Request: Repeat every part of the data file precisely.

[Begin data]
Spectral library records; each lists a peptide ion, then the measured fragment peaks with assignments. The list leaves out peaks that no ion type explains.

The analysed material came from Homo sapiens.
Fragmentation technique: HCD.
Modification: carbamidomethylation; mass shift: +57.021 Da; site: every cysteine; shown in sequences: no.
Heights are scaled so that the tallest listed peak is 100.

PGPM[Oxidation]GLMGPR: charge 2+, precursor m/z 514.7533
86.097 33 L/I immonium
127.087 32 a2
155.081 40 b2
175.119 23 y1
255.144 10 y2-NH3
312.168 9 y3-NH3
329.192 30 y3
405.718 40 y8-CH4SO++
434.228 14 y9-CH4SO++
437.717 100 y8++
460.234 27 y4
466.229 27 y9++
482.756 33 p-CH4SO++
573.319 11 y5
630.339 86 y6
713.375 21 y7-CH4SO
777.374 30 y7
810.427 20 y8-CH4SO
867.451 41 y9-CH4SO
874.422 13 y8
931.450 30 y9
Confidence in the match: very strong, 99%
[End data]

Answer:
Spectral library records; each lists a peptide ion, then the measured fragment peaks with assignments. The list leaves out peaks that no ion type explains.

The analysed material came from Homo sapiens.
Fragmentation technique: HCD.
Modification: carbamidomethylation; mass shift: +57.021 Da; site: every cysteine; shown in sequences: no.
Heights are scaled so that the tallest listed peak is 100.

PGPM[Oxidation]GLMGPR: charge 2+, precursor m/z 514.7533
86.097 33 L/I immonium
127.087 32 a2
155.081 40 b2
175.119 23 y1
255.144 10 y2-NH3
312.168 9 y3-NH3
329.192 30 y3
405.718 40 y8-CH4SO++
434.228 14 y9-CH4SO++
437.717 100 y8++
460.234 27 y4
466.229 27 y9++
482.756 33 p-CH4SO++
573.319 11 y5
630.339 86 y6
713.375 21 y7-CH4SO
777.374 30 y7
810.427 20 y8-CH4SO
867.451 41 y9-CH4SO
874.422 13 y8
931.450 30 y9
Confidence in the match: very strong, 99%